Do women who consult with naturopaths or herbalists have a healthy lifestyle?: a secondary analysis of the Australian longitudinal study on women's health.

Publication Type:
Journal Article
BMC complementary medicine and therapies, 2020, 20, (1)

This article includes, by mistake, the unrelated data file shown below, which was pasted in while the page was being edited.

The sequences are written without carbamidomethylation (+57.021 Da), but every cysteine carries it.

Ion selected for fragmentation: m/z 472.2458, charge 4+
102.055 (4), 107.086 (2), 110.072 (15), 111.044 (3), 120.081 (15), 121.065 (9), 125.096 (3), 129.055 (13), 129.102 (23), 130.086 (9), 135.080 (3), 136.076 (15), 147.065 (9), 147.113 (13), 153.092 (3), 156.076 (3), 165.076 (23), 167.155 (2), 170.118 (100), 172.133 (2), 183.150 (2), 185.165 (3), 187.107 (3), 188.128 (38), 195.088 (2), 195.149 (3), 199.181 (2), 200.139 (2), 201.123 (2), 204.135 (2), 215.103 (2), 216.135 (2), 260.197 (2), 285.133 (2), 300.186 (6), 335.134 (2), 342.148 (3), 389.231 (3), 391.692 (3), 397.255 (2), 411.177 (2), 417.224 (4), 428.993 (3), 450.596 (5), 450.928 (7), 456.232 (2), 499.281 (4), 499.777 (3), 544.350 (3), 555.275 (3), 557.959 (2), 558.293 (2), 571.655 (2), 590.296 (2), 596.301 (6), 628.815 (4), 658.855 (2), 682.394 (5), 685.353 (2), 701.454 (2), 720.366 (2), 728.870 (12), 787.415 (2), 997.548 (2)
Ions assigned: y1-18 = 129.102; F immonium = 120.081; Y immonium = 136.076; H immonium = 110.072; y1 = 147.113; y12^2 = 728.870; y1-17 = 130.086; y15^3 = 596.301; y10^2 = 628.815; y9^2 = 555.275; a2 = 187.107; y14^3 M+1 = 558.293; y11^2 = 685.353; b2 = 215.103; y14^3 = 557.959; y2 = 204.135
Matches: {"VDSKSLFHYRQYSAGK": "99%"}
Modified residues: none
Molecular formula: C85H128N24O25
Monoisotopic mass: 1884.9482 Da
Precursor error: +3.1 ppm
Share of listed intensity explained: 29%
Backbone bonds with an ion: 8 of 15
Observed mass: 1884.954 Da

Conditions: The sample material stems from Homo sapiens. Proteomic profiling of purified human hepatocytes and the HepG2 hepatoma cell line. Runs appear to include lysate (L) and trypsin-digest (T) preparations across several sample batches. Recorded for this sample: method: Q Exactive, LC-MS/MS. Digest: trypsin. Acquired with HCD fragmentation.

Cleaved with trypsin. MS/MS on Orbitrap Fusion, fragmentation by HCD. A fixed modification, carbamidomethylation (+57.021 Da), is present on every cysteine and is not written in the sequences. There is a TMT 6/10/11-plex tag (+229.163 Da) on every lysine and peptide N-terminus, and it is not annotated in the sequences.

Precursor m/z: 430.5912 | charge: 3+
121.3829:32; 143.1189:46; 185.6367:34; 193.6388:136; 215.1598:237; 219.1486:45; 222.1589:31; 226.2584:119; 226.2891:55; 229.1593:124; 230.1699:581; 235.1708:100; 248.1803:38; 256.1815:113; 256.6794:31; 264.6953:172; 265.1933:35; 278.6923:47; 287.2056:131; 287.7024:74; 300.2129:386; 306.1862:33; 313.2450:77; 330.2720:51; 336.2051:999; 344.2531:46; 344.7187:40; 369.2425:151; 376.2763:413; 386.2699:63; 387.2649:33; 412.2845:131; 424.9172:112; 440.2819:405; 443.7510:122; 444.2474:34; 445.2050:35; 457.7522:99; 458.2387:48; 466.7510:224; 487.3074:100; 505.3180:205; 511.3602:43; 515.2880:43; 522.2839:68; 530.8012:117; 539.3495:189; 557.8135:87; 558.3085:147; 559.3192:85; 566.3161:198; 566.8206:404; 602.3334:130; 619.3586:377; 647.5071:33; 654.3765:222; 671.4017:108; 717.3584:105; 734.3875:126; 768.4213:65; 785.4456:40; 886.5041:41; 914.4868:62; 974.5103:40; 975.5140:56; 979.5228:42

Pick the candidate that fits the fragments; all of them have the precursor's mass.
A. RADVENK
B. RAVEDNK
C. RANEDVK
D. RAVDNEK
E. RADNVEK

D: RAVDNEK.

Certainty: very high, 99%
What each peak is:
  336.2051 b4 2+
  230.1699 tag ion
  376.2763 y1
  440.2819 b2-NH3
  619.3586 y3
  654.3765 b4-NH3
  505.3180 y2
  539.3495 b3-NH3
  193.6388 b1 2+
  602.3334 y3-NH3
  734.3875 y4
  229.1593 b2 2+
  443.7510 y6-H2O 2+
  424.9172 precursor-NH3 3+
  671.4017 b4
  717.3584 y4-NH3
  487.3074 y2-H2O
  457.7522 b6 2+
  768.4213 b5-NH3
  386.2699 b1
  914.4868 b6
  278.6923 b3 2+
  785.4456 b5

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BACKGROUND:Australians report consulting with a naturopaths or herbalists to improve their wellbeing, yet little is known about the associations between these consultations and the patients' health behaviours. This cross-sectional study aimed to examine the relationship between health behaviour and consultations with naturopaths or herbalists in three age cohorts of Australian women. METHODS:Women aged 19-25 years, 31-36 years, and 62-67 years from the Australian Longitudinal Study on Women's Health (ALSWH) were surveyed regarding smoking, alcohol or drug use, physical activity and dietary behaviour; and whether they consulted with naturopath/herbalists in the last 12 months. Associations were analysed using multivariable logistic regression. RESULTS:A total of 9151 (19-25 years), 8200 (31-36 years) and 11,344 (62-67 years) women were included in the analysis. Between 7.3 and 11.9% of women reported to have consulted with naturopaths/herbalists in the last 12 months. Women of all cohorts consulting with naturopath/herbalist were less likely to smoke (19-25 yrs.: Odds Ratio [OR] 0.61; 31-36 years: OR 0.58; 62-67 years: OR 0.29), more likely to report at least moderate levels of physical activity (19-25 yrs.: OR 1.41; 31-36 years: OR 1.34; 62-67 years: OR 1.34), and the use of vegetarian diets(19-25 yrs.: OR 1.40; 31-36 years: OR 1.77; 62-67 years: OR 2.28), compared to women not consulting with naturopaths/herbalists. Women consulting with naturopaths/herbalists however were also more likely to have used marijuana (19-25 yrs.: OR 1.18; 31-36 years: OR 1.42), or illicit drugs in the last 12 months (19-25 yrs.: OR 1.24; 31-36 years: OR 1.40). CONCLUSIONS:Consultations with a naturopath or herbalist are associated with positive health behaviours that are protective of internationally important non-communicable diseases. Psychoactive drug use is also reported among women visiting a naturopath or herbalist. Further research is needed to understand the role naturopaths play in advising patients with regards to health and non-healthy behaviours.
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